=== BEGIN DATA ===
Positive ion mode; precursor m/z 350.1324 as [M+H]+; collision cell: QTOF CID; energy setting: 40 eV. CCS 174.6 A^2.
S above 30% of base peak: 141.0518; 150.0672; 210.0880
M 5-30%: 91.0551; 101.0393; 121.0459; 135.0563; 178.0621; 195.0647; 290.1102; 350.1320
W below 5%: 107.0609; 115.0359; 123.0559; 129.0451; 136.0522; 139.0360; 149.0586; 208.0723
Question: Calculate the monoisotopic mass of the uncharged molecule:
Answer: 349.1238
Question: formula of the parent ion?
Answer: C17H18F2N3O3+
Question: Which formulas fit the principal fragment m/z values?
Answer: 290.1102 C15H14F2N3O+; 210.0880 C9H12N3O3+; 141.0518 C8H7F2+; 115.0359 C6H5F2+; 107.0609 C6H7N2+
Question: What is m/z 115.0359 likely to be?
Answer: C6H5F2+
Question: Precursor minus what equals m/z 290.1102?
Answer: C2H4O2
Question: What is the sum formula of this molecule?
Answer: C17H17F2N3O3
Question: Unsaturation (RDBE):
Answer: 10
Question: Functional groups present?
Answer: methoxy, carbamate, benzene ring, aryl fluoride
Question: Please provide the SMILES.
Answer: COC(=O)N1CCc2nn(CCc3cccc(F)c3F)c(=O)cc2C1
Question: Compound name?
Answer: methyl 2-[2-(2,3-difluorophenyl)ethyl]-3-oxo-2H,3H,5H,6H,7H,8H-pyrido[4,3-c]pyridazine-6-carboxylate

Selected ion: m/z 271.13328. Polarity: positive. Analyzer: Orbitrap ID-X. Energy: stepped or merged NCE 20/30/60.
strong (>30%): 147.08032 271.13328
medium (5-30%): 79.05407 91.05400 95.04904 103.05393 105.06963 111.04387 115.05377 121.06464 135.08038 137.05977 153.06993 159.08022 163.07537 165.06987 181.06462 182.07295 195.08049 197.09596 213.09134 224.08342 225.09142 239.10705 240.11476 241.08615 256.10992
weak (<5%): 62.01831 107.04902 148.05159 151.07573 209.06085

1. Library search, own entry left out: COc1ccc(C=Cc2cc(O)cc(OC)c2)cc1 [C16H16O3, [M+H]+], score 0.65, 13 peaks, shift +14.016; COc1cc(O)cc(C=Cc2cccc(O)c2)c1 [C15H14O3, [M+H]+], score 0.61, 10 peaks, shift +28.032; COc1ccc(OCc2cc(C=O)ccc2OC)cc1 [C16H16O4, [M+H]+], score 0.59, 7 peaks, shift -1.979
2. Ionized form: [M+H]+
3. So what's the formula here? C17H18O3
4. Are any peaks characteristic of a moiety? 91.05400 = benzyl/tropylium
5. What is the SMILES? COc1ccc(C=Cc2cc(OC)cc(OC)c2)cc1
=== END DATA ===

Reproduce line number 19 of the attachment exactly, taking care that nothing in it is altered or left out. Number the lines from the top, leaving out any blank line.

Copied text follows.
Question: Functional groups present?